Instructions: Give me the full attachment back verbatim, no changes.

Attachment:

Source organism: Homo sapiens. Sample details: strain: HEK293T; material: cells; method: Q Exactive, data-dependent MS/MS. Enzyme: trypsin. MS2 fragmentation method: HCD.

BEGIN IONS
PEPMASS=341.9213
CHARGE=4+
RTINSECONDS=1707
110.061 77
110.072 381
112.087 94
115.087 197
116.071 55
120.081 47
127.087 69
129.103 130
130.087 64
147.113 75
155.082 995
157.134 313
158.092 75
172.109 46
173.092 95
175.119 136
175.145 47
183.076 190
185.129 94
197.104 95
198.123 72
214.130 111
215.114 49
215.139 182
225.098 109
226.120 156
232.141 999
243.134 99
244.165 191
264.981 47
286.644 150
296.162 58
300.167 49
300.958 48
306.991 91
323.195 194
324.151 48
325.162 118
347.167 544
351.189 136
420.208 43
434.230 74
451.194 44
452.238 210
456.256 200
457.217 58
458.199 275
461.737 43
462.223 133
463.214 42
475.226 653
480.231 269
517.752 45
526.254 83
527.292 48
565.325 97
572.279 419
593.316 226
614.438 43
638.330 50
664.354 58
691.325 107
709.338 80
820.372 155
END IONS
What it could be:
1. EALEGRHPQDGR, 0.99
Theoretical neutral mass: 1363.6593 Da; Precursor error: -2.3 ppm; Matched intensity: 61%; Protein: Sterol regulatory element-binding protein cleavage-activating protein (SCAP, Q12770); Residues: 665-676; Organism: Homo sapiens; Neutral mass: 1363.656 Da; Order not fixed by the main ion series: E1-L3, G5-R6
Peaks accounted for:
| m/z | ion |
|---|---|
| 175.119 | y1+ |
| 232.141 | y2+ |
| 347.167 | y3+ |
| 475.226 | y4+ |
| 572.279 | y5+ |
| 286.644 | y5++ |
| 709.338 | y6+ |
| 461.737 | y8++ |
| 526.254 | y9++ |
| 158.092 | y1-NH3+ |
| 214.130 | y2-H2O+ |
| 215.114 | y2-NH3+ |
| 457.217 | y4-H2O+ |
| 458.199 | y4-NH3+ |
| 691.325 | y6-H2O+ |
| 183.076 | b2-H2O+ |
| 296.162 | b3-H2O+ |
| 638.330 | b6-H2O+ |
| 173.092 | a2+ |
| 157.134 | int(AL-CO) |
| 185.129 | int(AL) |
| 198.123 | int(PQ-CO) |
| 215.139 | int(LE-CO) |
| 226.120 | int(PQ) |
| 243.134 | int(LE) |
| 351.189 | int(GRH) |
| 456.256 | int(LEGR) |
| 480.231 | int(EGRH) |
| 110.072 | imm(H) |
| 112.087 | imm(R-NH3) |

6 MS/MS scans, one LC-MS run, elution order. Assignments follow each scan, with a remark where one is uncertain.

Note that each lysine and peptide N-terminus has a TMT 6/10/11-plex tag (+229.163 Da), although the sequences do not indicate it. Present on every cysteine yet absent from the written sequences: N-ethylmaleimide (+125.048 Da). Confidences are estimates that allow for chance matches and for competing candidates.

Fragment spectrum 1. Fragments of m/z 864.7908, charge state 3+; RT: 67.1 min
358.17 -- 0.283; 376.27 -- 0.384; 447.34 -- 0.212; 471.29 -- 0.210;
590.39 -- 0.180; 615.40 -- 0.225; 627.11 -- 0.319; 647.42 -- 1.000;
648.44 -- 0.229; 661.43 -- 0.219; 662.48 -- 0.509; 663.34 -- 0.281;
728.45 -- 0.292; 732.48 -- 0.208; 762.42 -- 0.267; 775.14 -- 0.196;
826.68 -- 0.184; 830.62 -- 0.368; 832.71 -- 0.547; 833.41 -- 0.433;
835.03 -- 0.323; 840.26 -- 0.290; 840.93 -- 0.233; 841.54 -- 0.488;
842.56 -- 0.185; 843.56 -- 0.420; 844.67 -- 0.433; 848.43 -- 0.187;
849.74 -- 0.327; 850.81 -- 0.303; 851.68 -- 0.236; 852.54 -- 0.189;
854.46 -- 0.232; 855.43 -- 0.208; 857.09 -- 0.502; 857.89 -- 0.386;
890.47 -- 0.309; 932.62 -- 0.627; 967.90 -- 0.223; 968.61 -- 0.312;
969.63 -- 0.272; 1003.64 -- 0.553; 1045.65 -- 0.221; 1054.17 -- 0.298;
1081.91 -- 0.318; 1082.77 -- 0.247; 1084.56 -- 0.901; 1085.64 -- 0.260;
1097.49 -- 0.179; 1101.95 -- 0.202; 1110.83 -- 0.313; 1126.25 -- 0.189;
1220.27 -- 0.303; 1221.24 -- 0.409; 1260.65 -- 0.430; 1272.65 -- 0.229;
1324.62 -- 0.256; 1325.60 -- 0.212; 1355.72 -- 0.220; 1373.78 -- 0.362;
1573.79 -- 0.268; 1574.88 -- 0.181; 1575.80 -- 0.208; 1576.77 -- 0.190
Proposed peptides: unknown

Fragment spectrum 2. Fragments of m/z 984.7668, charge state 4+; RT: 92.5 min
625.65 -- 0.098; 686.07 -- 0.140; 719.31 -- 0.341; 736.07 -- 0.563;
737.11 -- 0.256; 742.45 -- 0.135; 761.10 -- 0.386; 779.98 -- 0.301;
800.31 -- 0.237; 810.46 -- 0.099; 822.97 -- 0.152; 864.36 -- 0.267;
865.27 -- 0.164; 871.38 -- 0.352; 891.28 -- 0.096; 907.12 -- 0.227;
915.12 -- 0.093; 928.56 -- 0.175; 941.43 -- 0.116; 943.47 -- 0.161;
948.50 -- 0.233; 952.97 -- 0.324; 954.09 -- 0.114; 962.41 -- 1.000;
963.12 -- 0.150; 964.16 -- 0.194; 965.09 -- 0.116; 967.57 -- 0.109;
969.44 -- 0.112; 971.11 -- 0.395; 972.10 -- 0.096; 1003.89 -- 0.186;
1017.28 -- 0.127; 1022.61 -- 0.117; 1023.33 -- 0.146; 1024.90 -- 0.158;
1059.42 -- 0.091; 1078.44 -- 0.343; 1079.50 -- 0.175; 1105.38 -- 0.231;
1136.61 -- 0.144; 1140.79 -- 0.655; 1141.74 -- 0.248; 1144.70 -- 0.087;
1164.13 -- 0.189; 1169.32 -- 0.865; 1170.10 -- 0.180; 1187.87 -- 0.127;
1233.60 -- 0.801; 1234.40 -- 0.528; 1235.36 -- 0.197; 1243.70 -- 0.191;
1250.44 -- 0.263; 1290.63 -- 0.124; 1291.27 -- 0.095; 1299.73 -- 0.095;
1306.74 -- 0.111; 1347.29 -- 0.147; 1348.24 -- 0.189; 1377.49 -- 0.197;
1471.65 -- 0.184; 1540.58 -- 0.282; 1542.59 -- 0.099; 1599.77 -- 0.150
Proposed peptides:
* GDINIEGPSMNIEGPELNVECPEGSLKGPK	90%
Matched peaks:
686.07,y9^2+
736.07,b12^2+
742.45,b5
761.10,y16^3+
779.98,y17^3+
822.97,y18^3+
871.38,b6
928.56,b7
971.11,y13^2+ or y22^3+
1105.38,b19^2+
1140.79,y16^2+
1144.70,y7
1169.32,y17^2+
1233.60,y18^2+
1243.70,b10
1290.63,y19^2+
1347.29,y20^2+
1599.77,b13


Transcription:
Source organism: Homo sapiens. Sample details: strain: HEK293T; material: cells; method: Q Exactive, data-dependent MS/MS. Enzyme: trypsin. MS2 fragmentation method: HCD.

BEGIN IONS
PEPMASS=341.9213
CHARGE=4+
RTINSECONDS=1707
110.061 77
110.072 381
112.087 94
115.087 197
116.071 55
120.081 47
127.087 69
129.103 130
130.087 64
147.113 75
155.082 995
157.134 313
158.092 75
172.109 46
173.092 95
175.119 136
175.145 47
183.076 190
185.129 94
197.104 95
198.123 72
214.130 111
215.114 49
215.139 182
225.098 109
226.120 156
232.141 999
243.134 99
244.165 191
264.981 47
286.644 150
296.162 58
300.167 49
300.958 48
306.991 91
323.195 194
324.151 48
325.162 118
347.167 544
351.189 136
420.208 43
434.230 74
451.194 44
452.238 210
456.256 200
457.217 58
458.199 275
461.737 43
462.223 133
463.214 42
475.226 653
480.231 269
517.752 45
526.254 83
527.292 48
565.325 97
572.279 419
593.316 226
614.438 43
638.330 50
664.354 58
691.325 107
709.338 80
820.372 155
END IONS
What it could be:
1. EALEGRHPQDGR, 0.99
Theoretical neutral mass: 1363.6593 Da; Precursor error: -2.3 ppm; Matched intensity: 61%; Protein: Sterol regulatory element-binding protein cleavage-activating protein (SCAP, Q12770); Residues: 665-676; Organism: Homo sapiens; Neutral mass: 1363.656 Da; Order not fixed by the main ion series: E1-L3, G5-R6
Peaks accounted for:
| m/z | ion |
|---|---|
| 175.119 | y1+ |
| 232.141 | y2+ |
| 347.167 | y3+ |
| 475.226 | y4+ |
| 572.279 | y5+ |
| 286.644 | y5++ |
| 709.338 | y6+ |
| 461.737 | y8++ |
| 526.254 | y9++ |
| 158.092 | y1-NH3+ |
| 214.130 | y2-H2O+ |
| 215.114 | y2-NH3+ |
| 457.217 | y4-H2O+ |
| 458.199 | y4-NH3+ |
| 691.325 | y6-H2O+ |
| 183.076 | b2-H2O+ |
| 296.162 | b3-H2O+ |
| 638.330 | b6-H2O+ |
| 173.092 | a2+ |
| 157.134 | int(AL-CO) |
| 185.129 | int(AL) |
| 198.123 | int(PQ-CO) |
| 215.139 | int(LE-CO) |
| 226.120 | int(PQ) |
| 243.134 | int(LE) |
| 351.189 | int(GRH) |
| 456.256 | int(LEGR) |
| 480.231 | int(EGRH) |
| 110.072 | imm(H) |
| 112.087 | imm(R-NH3) |

6 MS/MS scans, one LC-MS run, elution order. Assignments follow each scan, with a remark where one is uncertain.

Note that each lysine and peptide N-terminus has a TMT 6/10/11-plex tag (+229.163 Da), although the sequences do not indicate it. Present on every cysteine yet absent from the written sequences: N-ethylmaleimide (+125.048 Da). Confidences are estimates that allow for chance matches and for competing candidates.

Fragment spectrum 1. Fragments of m/z 864.7908, charge state 3+; RT: 67.1 min
358.17 -- 0.283; 376.27 -- 0.384; 447.34 -- 0.212; 471.29 -- 0.210;
590.39 -- 0.180; 615.40 -- 0.225; 627.11 -- 0.319; 647.42 -- 1.000;
648.44 -- 0.229; 661.43 -- 0.219; 662.48 -- 0.509; 663.34 -- 0.281;
728.45 -- 0.292; 732.48 -- 0.208; 762.42 -- 0.267; 775.14 -- 0.196;
826.68 -- 0.184; 830.62 -- 0.368; 832.71 -- 0.547; 833.41 -- 0.433;
835.03 -- 0.323; 840.26 -- 0.290; 840.93 -- 0.233; 841.54 -- 0.488;
842.56 -- 0.185; 843.56 -- 0.420; 844.67 -- 0.433; 848.43 -- 0.187;
849.74 -- 0.327; 850.81 -- 0.303; 851.68 -- 0.236; 852.54 -- 0.189;
854.46 -- 0.232; 855.43 -- 0.208; 857.09 -- 0.502; 857.89 -- 0.386;
890.47 -- 0.309; 932.62 -- 0.627; 967.90 -- 0.223; 968.61 -- 0.312;
969.63 -- 0.272; 1003.64 -- 0.553; 1045.65 -- 0.221; 1054.17 -- 0.298;
1081.91 -- 0.318; 1082.77 -- 0.247; 1084.56 -- 0.901; 1085.64 -- 0.260;
1097.49 -- 0.179; 1101.95 -- 0.202; 1110.83 -- 0.313; 1126.25 -- 0.189;
1220.27 -- 0.303; 1221.24 -- 0.409; 1260.65 -- 0.430; 1272.65 -- 0.229;
1324.62 -- 0.256; 1325.60 -- 0.212; 1355.72 -- 0.220; 1373.78 -- 0.362;
1573.79 -- 0.268; 1574.88 -- 0.181; 1575.80 -- 0.208; 1576.77 -- 0.190
Proposed peptides: unknown

Fragment spectrum 2. Fragments of m/z 984.7668, charge state 4+; RT: 92.5 min
625.65 -- 0.098; 686.07 -- 0.140; 719.31 -- 0.341; 736.07 -- 0.563;
737.11 -- 0.256; 742.45 -- 0.135; 761.10 -- 0.386; 779.98 -- 0.301;
800.31 -- 0.237; 810.46 -- 0.099; 822.97 -- 0.152; 864.36 -- 0.267;
865.27 -- 0.164; 871.38 -- 0.352; 891.28 -- 0.096; 907.12 -- 0.227;
915.12 -- 0.093; 928.56 -- 0.175; 941.43 -- 0.116; 943.47 -- 0.161;
948.50 -- 0.233; 952.97 -- 0.324; 954.09 -- 0.114; 962.41 -- 1.000;
963.12 -- 0.150; 964.16 -- 0.194; 965.09 -- 0.116; 967.57 -- 0.109;
969.44 -- 0.112; 971.11 -- 0.395; 972.10 -- 0.096; 1003.89 -- 0.186;
1017.28 -- 0.127; 1022.61 -- 0.117; 1023.33 -- 0.146; 1024.90 -- 0.158;
1059.42 -- 0.091; 1078.44 -- 0.343; 1079.50 -- 0.175; 1105.38 -- 0.231;
1136.61 -- 0.144; 1140.79 -- 0.655; 1141.74 -- 0.248; 1144.70 -- 0.087;
1164.13 -- 0.189; 1169.32 -- 0.865; 1170.10 -- 0.180; 1187.87 -- 0.127;
1233.60 -- 0.801; 1234.40 -- 0.528; 1235.36 -- 0.197; 1243.70 -- 0.191;
1250.44 -- 0.263; 1290.63 -- 0.124; 1291.27 -- 0.095; 1299.73 -- 0.095;
1306.74 -- 0.111; 1347.29 -- 0.147; 1348.24 -- 0.189; 1377.49 -- 0.197;
1471.65 -- 0.184; 1540.58 -- 0.282; 1542.59 -- 0.099; 1599.77 -- 0.150
Proposed peptides:
* GDINIEGPSMNIEGPELNVECPEGSLKGPK	90%
Matched peaks:
686.07,y9^2+
736.07,b12^2+
742.45,b5
761.10,y16^3+
779.98,y17^3+
822.97,y18^3+
871.38,b6
928.56,b7
971.11,y13^2+ or y22^3+
1105.38,b19^2+
1140.79,y16^2+
1144.70,y7
1169.32,y17^2+
1233.60,y18^2+
1243.70,b10
1290.63,y19^2+
1347.29,y20^2+
1599.77,b13